Krapp’s Last Tape at the Barbican
Rounding off the Barbican’s Samuel Beckett season was Krapp’s Last Tape. As a highly stylised performance it has somewhat of a polarising effect; one is left feeling unsure whether it’s an absolute masterpiece or a hopelessly flawed attempt at truly differentiating its production from the many that have come before.
The 1958 play is one act long, and at a mere one hour and ten minutes is a signature of Beckett’s minimalist period. A one-act monodrama, it features Krapp on his 69th birthday performing his lonely annual tradition – recording his past year on tape. This year he first listens to some agonising recordings made 30 years ago, tortured by the agonising memories they evoke.
The role of Krapp, which has attracted the likes of Michael Gambon and John Hurt in the past, is taken up by Robert Wilson, who also directs the production. Renowned for his unconventionality and use of a variety of artistic media such as dance, lighting and sculpture, he also serves as set designer and head of lighting concept. Dressed as scripted in a black waistcoat and trousers too short for him, his attire is given a thoroughly shocking twist as his face is painted a striking white. Paired with the blue lighting, it gives the remarkable impression of a minimalist painting every time he dramatically freezes in action. Yet therein lies the flaw of the production: it has a dangerous tendency to put style before substance.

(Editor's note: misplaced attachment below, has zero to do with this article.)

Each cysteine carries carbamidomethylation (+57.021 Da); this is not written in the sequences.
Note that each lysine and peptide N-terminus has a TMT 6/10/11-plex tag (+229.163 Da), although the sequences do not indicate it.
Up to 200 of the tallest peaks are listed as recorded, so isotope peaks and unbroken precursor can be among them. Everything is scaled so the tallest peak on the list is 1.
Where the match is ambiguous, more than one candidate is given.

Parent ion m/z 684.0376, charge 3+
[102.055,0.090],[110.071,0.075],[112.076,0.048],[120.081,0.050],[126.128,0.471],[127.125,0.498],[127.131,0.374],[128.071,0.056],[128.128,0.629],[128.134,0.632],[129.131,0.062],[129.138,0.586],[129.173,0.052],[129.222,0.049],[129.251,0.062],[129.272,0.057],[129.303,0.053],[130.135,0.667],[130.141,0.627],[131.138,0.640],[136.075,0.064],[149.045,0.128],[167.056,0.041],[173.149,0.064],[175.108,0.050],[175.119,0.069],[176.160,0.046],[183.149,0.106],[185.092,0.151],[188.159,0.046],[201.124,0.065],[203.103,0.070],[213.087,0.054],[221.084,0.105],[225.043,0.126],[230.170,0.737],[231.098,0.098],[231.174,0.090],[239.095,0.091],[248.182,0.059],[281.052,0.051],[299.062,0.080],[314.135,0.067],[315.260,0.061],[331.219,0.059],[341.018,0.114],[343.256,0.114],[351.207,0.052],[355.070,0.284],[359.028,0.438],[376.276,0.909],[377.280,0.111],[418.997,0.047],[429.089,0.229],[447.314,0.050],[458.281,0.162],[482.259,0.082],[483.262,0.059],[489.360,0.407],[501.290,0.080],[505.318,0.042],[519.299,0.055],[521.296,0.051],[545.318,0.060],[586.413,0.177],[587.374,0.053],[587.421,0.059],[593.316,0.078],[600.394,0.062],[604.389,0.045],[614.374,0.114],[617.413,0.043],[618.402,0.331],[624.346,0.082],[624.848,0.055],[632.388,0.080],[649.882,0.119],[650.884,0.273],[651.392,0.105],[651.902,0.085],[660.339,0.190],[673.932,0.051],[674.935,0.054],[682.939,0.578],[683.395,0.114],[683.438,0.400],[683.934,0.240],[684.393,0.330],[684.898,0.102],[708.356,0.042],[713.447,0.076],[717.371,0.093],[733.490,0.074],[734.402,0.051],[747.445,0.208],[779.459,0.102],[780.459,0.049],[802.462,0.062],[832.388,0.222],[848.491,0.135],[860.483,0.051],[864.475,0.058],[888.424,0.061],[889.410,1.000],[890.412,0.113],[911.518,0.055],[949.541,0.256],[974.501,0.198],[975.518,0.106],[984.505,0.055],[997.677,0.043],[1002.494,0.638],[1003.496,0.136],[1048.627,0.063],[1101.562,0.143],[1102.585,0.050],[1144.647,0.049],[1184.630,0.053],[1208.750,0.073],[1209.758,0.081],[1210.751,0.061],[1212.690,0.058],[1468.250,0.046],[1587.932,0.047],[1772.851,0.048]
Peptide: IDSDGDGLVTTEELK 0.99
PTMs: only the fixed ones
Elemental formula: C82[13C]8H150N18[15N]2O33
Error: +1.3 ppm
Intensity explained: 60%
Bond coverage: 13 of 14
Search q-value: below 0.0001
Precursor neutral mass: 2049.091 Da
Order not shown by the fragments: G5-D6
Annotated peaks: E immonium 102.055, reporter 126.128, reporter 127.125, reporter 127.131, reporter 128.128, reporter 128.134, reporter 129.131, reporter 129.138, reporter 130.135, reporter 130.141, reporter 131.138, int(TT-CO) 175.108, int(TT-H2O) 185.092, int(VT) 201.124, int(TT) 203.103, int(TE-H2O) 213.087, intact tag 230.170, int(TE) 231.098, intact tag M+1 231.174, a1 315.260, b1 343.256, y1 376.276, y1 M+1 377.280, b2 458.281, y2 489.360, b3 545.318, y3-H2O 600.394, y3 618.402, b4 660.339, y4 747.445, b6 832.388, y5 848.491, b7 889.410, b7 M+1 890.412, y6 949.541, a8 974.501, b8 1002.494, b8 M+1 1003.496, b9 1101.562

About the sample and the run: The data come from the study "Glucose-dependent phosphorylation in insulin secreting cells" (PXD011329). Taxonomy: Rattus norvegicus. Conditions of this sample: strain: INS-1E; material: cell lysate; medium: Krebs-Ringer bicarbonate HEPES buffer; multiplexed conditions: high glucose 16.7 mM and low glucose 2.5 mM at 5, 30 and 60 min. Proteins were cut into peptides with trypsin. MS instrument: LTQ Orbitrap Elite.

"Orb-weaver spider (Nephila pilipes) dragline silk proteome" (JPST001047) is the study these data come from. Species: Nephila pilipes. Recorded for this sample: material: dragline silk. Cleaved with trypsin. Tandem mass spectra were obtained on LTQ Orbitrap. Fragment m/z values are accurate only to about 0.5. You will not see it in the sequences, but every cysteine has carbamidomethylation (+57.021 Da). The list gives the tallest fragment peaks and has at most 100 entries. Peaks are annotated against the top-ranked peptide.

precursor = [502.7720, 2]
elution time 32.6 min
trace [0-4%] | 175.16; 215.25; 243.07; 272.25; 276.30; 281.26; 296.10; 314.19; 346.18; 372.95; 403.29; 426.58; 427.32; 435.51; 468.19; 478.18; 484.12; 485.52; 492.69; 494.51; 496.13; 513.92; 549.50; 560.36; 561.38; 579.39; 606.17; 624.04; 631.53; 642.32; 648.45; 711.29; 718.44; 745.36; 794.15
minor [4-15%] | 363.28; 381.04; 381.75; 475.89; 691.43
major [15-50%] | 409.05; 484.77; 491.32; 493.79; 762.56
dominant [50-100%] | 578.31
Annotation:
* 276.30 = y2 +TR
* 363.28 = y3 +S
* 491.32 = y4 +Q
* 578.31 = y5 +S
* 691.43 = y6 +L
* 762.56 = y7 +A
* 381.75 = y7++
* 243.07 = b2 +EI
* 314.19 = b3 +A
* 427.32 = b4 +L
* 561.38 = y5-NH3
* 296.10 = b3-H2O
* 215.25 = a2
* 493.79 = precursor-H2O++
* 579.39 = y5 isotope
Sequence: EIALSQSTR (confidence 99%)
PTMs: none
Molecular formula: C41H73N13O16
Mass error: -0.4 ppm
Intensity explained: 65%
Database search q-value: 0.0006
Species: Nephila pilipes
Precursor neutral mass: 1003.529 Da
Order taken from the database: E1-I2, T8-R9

Impatient fidgeting was visible from the audience as the opening act of eating two bananas, a brilliant way to show the banality of his life as an old man, was stretched out for an incredibly stylish but ultimately tiring 20 minutes. There was a collective sigh of relief when Wilson finally allowed Krapp to speak and the production could at last draw us in.
Despite the fact that Wilson can’t seem to resist adding strange moments of misplaced sound effects and jarring laughter, once the play truly gets going, it makes for an emotive piece offering plenty to respect and enjoy. While it may be more popular with those partial to modernism, there is universal accessibility; the torture of past memories and their intangible allure is known by us all.
Krapp’s Last Tape was on at the Barbican until 21st June 2015, for further information visit here.